This is what I wake up to every morning. I am incredibly blessed.
I am so grateful for the three sweet boys in my life and I praise God for the way he sustains us every day.
This Is My Father’s World
But as for me, afflicted and in pain;
let your salvation, O God, set me on high!
I will praise the name of God with a song;
I will magnify him with thanksgiving,
This will please the Lord more than an ox or a bull with horns and hoofs.
When the humble see it they will be glad;
You who seek God, let your hearts revive.
For the Lord hears the needy and does not despise
His own people who are prisoners.
Let heaven and earth praise him,
The seas and everything that moves in them.
As the Thanksgiving holiday approaches, we have a lot to be grateful for: a nation in which we are free to worship and where we have incredible opportunities; churches and pastors who treasure and proclaim the gospel; a God who is supremely worthy of praise, who is the author of “every good and every perfect gift” (James 1:17), who is “infinite, eternal and unchangeable” and who embodies all “wisdom, power, justice, holiness, goodness and truth” (WSC). We can see His glory in the beauty of creation, trees that are a riot of color and an earth that abounds in good things to eat and drink. He has blessed us with tongues to taste delicious food and good wine, mouths to laugh and sing, eyes to appreciate the beauty around us. We can enjoy and take comfort in relationships with friends and family.
Some of us this year can thank the Lord for good health, others may be battling illness, have lost pregnancies, have sick children or are grieving for lost loved ones. Many people have bills that can’t be paid, have lost jobs and homes, or have a struggling marriage. There is real pain and sadness in our lives and it can be difficult to lift our hearts in Thanksgiving. Some of us are pleased with the results of last week’s election, others are sad, angry and fearful of the future—unable or unwilling to see the hand of God in this decision.
Psalm 69 is a Psalm of David, through the first 28 verses he cries out to the Lord—describing his desolate physical situation, his sadness, shame, and fear. Then, at the end of the passage, he writes: “BUT.” A resounding, “BUT”—a dramatic change from the attitude of the previous verses. A declaration that regardless of pain and affliction, yet will he sing! God’s salvation still raises David from despair and revives his heart. Like David, in the midst of trial, our focus must be on the greatness and majesty of the Lord, who does not change and is always worthy of our praise and thanksgiving. The Almighty is not deaf to our struggles, He hears our prayers and sympathizes with us in our weakness.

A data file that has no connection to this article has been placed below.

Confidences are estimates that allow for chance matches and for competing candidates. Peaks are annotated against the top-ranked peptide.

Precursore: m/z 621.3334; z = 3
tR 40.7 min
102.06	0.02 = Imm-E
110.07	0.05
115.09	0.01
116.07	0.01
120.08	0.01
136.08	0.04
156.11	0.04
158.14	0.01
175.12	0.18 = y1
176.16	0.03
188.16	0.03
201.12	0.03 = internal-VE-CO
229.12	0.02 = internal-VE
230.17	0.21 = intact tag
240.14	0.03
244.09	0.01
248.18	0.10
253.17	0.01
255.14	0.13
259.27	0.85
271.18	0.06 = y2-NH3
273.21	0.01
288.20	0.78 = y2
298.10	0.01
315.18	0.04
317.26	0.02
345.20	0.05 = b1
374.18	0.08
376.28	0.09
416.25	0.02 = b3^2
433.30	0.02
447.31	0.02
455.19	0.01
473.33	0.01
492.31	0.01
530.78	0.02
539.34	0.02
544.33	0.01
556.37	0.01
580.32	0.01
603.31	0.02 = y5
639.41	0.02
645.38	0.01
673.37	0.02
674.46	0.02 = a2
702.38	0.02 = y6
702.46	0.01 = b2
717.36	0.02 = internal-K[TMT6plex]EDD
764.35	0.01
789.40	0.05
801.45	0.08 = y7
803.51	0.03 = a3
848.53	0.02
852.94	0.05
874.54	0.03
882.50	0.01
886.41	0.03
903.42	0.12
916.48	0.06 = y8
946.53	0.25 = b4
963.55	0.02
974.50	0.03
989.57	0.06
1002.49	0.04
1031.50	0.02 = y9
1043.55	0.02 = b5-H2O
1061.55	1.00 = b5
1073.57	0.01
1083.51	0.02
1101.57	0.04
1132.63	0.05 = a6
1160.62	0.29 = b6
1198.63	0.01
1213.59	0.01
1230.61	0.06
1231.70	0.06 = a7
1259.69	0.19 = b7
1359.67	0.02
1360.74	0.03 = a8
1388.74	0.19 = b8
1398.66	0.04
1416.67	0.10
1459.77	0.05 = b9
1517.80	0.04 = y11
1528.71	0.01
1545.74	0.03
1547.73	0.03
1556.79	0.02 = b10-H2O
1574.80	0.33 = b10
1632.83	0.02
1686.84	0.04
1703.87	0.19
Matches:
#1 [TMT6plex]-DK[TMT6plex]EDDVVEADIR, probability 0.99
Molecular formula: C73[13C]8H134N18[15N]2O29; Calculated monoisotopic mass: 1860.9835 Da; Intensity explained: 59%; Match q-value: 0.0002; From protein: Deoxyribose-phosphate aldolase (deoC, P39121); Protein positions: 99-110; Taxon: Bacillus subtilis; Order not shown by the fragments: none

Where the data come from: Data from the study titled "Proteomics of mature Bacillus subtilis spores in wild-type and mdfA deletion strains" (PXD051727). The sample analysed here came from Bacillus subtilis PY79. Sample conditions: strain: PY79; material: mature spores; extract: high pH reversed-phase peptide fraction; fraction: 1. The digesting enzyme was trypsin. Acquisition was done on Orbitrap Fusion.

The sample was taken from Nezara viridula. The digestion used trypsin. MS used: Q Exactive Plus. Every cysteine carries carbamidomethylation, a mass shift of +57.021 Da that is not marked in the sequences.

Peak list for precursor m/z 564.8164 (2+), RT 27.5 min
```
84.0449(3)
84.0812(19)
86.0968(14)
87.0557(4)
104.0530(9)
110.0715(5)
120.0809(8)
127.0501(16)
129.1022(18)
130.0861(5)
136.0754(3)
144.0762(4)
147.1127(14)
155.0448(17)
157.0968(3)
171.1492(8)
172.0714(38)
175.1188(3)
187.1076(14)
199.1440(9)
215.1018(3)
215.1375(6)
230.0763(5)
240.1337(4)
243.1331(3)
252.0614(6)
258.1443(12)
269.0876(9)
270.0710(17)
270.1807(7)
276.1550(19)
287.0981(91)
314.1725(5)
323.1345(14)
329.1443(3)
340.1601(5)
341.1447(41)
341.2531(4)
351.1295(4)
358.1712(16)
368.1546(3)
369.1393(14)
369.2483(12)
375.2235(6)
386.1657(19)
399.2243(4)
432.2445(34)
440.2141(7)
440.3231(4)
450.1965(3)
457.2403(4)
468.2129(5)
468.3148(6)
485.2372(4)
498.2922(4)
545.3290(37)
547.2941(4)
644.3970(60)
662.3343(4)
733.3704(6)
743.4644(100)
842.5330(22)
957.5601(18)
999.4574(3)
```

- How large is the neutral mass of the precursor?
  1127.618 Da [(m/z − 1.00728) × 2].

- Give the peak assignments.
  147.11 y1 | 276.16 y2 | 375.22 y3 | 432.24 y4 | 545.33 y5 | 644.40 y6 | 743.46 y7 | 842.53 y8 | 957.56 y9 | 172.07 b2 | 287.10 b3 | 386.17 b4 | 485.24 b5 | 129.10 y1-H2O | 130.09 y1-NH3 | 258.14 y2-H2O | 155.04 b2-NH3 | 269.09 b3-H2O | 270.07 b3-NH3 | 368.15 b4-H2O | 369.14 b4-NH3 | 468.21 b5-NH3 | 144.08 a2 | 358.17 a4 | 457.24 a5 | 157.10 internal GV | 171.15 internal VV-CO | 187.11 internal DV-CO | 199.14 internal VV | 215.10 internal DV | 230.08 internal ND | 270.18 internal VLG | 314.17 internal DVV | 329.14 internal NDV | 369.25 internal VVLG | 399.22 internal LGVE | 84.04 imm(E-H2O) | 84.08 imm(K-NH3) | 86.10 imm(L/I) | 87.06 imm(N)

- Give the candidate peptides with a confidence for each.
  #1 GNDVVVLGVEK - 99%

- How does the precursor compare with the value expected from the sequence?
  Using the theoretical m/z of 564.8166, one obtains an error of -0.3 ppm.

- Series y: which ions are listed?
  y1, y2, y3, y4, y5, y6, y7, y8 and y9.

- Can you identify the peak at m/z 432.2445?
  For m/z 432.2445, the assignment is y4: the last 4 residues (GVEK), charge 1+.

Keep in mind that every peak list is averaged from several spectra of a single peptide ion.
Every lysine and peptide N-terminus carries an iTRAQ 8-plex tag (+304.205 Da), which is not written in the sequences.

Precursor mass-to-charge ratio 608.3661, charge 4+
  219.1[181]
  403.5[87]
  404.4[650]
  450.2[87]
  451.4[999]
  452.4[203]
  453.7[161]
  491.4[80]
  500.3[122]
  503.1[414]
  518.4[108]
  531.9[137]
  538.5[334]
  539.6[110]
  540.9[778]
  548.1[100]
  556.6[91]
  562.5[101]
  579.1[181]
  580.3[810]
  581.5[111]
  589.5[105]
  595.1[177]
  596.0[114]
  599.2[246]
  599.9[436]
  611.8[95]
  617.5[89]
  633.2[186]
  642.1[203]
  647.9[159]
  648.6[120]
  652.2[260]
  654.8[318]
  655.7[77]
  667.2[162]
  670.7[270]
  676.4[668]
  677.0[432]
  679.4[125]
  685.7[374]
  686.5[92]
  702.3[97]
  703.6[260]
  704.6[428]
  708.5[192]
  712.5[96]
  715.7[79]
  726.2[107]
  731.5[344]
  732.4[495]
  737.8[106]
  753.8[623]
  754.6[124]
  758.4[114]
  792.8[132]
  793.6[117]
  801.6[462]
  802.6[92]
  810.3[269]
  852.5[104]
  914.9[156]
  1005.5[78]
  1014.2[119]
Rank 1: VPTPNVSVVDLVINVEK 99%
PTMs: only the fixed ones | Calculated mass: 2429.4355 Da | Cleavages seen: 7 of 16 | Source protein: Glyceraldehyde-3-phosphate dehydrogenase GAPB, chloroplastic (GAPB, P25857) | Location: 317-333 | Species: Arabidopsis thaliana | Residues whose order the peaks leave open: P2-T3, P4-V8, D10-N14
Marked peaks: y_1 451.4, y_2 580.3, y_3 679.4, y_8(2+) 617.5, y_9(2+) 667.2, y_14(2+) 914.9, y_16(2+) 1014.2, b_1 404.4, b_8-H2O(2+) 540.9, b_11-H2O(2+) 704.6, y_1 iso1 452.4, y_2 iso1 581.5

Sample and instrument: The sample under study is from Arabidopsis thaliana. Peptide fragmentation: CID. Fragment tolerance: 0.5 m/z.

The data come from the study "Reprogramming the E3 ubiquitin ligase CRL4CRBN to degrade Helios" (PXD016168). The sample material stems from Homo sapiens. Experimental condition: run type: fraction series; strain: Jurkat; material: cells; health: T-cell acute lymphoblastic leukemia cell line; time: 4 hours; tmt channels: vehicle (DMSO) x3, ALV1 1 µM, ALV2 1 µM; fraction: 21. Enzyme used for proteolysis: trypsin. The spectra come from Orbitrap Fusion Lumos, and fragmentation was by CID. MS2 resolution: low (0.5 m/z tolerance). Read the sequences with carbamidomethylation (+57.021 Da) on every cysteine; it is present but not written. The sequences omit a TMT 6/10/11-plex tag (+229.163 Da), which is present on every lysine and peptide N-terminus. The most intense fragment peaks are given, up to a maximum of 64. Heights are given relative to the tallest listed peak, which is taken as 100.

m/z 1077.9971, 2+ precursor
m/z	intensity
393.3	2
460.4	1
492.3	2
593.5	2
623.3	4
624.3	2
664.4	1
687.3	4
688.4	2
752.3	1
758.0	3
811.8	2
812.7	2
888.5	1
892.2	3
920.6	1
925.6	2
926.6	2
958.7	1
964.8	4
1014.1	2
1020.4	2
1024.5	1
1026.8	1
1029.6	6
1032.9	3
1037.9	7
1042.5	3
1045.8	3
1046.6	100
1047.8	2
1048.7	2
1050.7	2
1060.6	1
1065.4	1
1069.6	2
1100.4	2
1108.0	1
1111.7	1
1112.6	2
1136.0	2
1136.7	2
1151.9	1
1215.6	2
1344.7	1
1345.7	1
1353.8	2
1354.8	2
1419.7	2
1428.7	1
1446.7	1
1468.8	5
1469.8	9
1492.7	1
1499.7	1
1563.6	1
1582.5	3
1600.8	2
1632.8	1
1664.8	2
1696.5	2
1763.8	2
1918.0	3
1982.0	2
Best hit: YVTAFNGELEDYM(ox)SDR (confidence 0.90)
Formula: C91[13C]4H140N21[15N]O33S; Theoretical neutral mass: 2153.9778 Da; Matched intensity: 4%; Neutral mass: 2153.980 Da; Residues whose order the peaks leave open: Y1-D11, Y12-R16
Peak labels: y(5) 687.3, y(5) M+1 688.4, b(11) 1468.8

Above all else, God is sovereign. He has not left the world to its own devices.
This is my Father’s world,
I rest me in the thought
Of rocks and trees, of skies and seas,
His hand the wonders wrought.
This is my Father’s world
And let me ne’er forget,
That though the wrong seems oft’ so strong,
God is the ruler yet.
God is the ruler yet! No decision, ruler or government is outside of His sovereign control. We live in a broken world, BUT our good, loving God is in control. We experience real pain and affliction, BUT God holds us in the palm of His sovereign hand. “I rest me in that thought!”
Lord, this Thanksgiving, let us be reminded that we are blessed beyond anything we could ask or imagine because we have the gift of your Son and the salvation that He made possible by His blood. When we are tried and hurt, remind us that all things work together for good to those who love you. Let us come before you with hearts ready to praise and with gratitude that flows from our lips and hearts in joy and irrepressible song! Amen.